(MSW, LICSW, LMHC)
Answered on 09/24/2021

What therapy form do you aoply for OCD? I would like to do CBT/ERP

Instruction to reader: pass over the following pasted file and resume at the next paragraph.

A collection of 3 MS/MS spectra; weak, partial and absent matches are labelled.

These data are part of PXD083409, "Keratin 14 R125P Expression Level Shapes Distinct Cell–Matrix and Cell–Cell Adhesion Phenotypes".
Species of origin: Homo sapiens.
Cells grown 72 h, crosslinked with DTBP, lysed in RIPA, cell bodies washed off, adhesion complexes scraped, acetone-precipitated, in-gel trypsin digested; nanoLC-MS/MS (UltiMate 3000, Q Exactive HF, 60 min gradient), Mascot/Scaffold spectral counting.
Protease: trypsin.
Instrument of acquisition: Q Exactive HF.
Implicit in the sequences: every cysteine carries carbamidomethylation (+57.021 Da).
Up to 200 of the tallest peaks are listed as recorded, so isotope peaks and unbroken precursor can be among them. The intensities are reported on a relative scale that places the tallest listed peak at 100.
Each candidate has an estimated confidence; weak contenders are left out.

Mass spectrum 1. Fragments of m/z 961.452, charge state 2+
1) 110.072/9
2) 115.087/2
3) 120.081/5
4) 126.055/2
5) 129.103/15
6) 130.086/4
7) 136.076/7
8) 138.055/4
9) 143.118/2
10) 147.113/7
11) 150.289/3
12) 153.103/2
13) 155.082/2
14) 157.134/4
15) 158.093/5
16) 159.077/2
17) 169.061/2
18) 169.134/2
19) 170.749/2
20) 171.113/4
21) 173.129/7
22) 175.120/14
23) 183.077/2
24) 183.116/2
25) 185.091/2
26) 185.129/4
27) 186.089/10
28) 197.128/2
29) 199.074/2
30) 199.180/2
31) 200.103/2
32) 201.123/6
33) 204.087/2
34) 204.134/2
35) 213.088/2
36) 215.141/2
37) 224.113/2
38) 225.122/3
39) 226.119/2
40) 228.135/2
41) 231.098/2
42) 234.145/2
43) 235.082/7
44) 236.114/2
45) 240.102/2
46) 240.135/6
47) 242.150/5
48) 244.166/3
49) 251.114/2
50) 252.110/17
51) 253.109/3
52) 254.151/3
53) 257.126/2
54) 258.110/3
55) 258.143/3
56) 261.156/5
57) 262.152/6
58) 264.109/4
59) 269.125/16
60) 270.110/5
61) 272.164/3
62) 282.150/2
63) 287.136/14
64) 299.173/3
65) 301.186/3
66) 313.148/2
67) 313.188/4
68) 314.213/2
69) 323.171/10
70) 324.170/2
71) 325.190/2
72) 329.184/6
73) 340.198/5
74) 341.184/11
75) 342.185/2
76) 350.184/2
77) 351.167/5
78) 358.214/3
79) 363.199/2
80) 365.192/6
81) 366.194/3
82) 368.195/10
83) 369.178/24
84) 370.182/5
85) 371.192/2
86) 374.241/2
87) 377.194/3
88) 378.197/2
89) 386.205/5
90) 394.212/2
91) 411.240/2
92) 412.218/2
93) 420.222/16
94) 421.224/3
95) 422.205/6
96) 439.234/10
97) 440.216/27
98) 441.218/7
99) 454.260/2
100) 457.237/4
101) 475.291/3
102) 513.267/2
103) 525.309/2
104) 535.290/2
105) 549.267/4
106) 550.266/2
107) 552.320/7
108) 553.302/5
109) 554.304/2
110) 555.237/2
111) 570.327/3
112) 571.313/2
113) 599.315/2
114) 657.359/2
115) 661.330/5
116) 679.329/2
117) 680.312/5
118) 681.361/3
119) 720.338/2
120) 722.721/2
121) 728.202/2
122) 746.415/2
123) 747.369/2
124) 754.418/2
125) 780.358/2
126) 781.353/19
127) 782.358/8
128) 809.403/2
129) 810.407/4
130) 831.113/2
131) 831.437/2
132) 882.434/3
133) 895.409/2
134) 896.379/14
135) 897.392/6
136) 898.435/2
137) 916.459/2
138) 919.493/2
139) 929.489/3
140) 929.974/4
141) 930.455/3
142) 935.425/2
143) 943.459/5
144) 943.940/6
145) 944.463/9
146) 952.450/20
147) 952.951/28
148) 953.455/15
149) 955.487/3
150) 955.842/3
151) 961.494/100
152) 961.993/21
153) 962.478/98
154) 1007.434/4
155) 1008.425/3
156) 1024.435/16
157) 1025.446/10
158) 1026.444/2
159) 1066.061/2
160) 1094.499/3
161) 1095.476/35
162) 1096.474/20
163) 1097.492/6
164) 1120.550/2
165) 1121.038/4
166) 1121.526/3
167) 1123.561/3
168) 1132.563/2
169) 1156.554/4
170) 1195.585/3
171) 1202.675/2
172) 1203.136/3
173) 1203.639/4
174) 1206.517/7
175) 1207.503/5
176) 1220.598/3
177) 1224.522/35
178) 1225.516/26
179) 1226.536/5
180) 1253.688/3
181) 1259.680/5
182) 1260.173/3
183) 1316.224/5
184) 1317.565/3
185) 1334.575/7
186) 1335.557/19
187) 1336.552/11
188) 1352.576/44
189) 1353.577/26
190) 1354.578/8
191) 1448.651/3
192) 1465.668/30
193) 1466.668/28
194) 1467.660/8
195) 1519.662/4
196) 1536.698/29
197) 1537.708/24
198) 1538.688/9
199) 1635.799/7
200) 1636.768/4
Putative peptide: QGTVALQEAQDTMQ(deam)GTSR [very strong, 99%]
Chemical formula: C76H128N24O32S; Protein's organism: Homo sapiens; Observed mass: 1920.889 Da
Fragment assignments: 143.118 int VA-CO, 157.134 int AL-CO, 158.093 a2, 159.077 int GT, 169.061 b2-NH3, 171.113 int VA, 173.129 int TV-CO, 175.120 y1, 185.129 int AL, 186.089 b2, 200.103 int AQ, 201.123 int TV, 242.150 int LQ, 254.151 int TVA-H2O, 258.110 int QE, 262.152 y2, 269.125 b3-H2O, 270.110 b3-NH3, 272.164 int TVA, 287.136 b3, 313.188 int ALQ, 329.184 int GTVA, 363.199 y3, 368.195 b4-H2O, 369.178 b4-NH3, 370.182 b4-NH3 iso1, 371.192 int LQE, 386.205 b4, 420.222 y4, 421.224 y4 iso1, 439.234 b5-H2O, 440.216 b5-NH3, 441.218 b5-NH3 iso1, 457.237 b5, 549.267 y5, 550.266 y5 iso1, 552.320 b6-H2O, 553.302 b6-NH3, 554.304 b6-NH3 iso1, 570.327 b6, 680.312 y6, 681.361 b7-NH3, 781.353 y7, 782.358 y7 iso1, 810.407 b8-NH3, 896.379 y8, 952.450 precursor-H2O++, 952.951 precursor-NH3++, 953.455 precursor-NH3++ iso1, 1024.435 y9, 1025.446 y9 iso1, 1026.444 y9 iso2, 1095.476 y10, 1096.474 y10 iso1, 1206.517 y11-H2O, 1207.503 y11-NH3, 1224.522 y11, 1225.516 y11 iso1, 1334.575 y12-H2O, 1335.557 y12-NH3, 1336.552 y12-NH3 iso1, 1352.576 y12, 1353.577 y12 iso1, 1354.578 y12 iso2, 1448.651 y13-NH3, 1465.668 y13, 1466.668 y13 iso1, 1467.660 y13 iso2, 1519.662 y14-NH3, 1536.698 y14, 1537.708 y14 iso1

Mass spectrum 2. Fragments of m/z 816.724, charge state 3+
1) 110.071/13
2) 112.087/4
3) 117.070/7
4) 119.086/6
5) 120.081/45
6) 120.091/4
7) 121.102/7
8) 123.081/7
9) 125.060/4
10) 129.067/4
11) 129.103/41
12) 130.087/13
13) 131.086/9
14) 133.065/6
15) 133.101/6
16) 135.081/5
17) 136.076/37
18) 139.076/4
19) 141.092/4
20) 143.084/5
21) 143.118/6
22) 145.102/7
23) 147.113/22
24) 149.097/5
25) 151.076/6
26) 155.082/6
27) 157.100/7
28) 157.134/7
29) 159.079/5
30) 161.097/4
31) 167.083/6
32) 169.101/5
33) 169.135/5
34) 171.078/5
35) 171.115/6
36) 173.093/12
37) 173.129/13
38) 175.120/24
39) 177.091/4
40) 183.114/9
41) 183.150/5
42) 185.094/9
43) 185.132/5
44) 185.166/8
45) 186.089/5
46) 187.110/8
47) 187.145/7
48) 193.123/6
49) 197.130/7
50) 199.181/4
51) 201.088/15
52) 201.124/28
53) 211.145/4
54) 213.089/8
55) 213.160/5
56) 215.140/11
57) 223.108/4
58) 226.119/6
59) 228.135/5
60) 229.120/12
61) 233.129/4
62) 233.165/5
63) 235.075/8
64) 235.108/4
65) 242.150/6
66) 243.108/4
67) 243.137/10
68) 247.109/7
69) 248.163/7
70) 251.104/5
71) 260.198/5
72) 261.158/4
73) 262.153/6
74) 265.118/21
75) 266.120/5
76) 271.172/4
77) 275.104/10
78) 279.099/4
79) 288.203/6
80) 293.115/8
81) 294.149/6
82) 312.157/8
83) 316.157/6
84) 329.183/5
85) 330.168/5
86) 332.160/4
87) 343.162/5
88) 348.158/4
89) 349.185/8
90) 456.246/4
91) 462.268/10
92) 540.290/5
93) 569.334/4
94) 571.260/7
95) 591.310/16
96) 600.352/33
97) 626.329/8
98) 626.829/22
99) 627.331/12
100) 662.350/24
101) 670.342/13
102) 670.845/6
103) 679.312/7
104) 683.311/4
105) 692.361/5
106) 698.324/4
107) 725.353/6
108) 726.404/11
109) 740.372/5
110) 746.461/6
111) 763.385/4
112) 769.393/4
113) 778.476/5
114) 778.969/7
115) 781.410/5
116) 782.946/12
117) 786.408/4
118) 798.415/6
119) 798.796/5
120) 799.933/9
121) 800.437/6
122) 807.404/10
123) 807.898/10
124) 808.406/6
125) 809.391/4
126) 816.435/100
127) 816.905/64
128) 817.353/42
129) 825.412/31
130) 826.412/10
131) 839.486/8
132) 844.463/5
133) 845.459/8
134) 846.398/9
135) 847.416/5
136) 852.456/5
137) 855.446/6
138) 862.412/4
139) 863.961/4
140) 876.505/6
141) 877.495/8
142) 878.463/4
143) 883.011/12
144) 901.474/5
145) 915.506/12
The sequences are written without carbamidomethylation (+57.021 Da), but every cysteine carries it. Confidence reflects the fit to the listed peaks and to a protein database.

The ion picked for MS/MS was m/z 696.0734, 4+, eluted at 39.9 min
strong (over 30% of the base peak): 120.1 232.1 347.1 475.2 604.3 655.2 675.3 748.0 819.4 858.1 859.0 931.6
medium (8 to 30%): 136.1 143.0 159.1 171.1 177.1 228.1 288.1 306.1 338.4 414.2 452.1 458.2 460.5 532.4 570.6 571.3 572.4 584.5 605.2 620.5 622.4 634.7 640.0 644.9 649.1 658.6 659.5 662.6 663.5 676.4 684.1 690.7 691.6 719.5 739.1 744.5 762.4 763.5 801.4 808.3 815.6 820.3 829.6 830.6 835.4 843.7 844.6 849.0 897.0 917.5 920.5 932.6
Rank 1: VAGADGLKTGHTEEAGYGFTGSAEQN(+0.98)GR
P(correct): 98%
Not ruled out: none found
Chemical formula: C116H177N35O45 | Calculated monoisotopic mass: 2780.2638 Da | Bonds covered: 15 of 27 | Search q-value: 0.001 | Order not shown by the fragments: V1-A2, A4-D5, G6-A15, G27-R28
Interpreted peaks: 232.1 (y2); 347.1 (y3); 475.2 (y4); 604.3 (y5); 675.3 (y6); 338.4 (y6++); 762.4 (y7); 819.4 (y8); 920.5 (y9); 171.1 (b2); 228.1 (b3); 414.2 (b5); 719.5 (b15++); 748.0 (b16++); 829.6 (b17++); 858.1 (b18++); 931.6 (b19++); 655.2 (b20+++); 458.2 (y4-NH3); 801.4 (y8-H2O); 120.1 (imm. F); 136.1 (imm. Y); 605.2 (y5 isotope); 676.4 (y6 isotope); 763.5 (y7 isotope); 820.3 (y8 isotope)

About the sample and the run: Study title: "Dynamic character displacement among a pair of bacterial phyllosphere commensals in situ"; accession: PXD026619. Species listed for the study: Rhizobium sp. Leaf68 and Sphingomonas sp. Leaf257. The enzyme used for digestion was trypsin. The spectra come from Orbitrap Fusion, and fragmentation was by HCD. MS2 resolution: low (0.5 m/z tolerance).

Dear Markus,   Thank you for your message and for sharing with me how you've been interacting with yourself, especially how you've been handling unpleasant feelings and emotions. As you said this has also affected your life significantly. Perhaps by addressing how to handle unpleasant emotions in a healthier manner, we can dive into addressing the issues in your life as well?   Often the experience we've had about anxiety (or any strong emotion such as stress/depression) was so terrible (even physically) that our body sort of becomes traumatized by it. We naturally become nervous about these unpleasant feelings because we don't like these sensations and experiences. As a result, we would do everything we can to avoid/fight these anxious feelings, often using numbing techniques such as using substances or distracting ourselves. Yet only to find that the anxiety gets stronger over time because we have never been able to make peace with it.   Therefore rather than trying to "change" / "fight" / "get rid of" these unpleasant sensations, perhaps the best thing that we can do is to make room for these feelings and even sensations while staying on track to do what brings us meaning and fulfillment. Floating without judging / blaming ourselves through the anxiety experience, while focusing on making room for anxiety can be helpful.   Here is a short video put up by the author of the book "The Happiness Trap" which does a good job explaining this concept:   Please take some time to watch this and share your thoughts later :) I also highly recommend picking that book as well to supplement this therapy process.   https://www.youtube.com/watch?v=rCp1l16GCXI    We as human beings do not like suffering, therefore often times we would be doing our best to fight it. However just like the analogy of swimming vs floating that we have talked about before, the more we fight it, the faster we sink. While if we can learn to float with these waves, we will realize that we won't sink.   Radical acceptance / Expansion is about accepting life on life's terms and not resisting what you cannot or choose not to change. Radical Acceptance is about saying yes to life and all that life brings (including all sorts of emotions such as joy, sadness, peace, and pain), just as it is without forcing our ways into our lives.   Why do we want to accept life as it is? Because anything that we do in life that brings us meaning and fulfillment, always accompanies a wide range of emotions, we can't possibly just choose the ones that we like and fight/avoid those that we don't like. Learning to experience all emotions as they are, is a sign that we are living our lives to the fullest.   To do so we must learn to accept (and make room for) any unpleasant sensations, feelings, or thoughts that we experience.   We don't want to fight it because the more we fight, the stronger they will come back.   We don't want to avoid it either because the more we avoid it, the more we'll be afraid of it.   So the key here is to make room for these sensations, feelings, and thoughts while continuing to do what brings us meaning and fulfillment in life.    Learning to "co-exist" with these feelings will naturally reduce the intensity of them.   Floating is a form of learning to accept these feelings and make room for it.   Let me give you some practical guidelines on what I mean by accepting these feelings and make room for it.   You can look up the "expansion technique" under Acceptance and Commitment Therapy (ACT) for more information as well.   How to accept our emotions (and make room for them):   OBSERVE. Bring awareness to the feelings in your body.   BREATHE. Take a few deep breaths. Breathe into and around them.   EXPAND. Make room for these feelings. Create some space for them.   ALLOW. Allow them to be there. Make peace with them   Some people find it helpful to silently say to themselves, 'I don't like this feeling, but I have room for it,' or 'It's unpleasant, but I can accept it.'   When you're feeling an unpleasant emotion, the first step is to take a few slow, deep breaths, and quickly scan your body from head to toe.   You will probably notice several uncomfortable sensations. Look for the strongest sensation - the one that bothers you the most. For example, it may be a lump in your throat, or a knot in your stomach, or an ache in your chest.   Focus your attention on that sensation. Observe it curiously, as if you are a friendly scientist, discovering some interesting new phenomenon.   Observe the sensation carefully. Notice where it starts and where it ends. Learn as much about it as you can. If you had to draw a line around the sensation, what would the outline look like? Is it on the surface of the body, or inside you, or both? How far inside you does it go? Where is the sensation most intense? Where is it weakest? How is it different in the center than around the edges? Is there any pulsation, or vibration within it? Is it light or heavy? Moving or still? What is its temperature?   Take a few more deep breaths and let go of the struggle with that sensation. Breathe into it. Imagine your breath flowing in and around it.   Make room for it. Loosen up around it. Allow it to be there. You don't have to like it or want it. Simply let it be.   The idea is to observe the sensation - not to think about it. So when your mind starts commenting on what's happening, just say 'Thanks, mind!' and come back to observing.   You may find this difficult. You may feel a strong urge to fight with it or push it away. If so, just acknowledge this urge, without giving in to it. (Acknowledging is rather like nodding your head in recognition, as if to say 'There you are. I see you.') Once you've acknowledged that urge, bring your attention back to the sensation itself.   Don't try to get rid of the sensation or alter it. If it changes by itself, that's okay. If it doesn't change, that's okay too. Changing or getting rid of it is not the goal.   You may need to focus on this sensation for anything from a few seconds to a few minutes until you completely give up the struggle with it. Be patient. Take as long as you need. You're learning a valuable skill.   Once you've done this, scan your body again and see if there's another strong sensation that's bothering you. If so, repeat the procedure with that one.   You can do this with as many different sensations as you want to. Keep going until you have a sense of no longer struggling with your feelings.   As you do this exercise one of two things will happen: either your feelings will change - or they won't. It doesn't matter either way. This exercise is not about changing your feelings. It's about accepting them.   Does this make sense so far?   As a follow up I'll be sending you another exercise on a few tools that are aiming to help us practice "making room" for these feelings, accept them rather than fighting/avoiding them. Would you like to go through this exercise (now with this new mindset in mind) and let me know how it impacts you? Make sure that when you practice the meditation exercise, you're recalling what you've learned about observing your sensations and make room for them.   Looking forward to talking with you more, Jono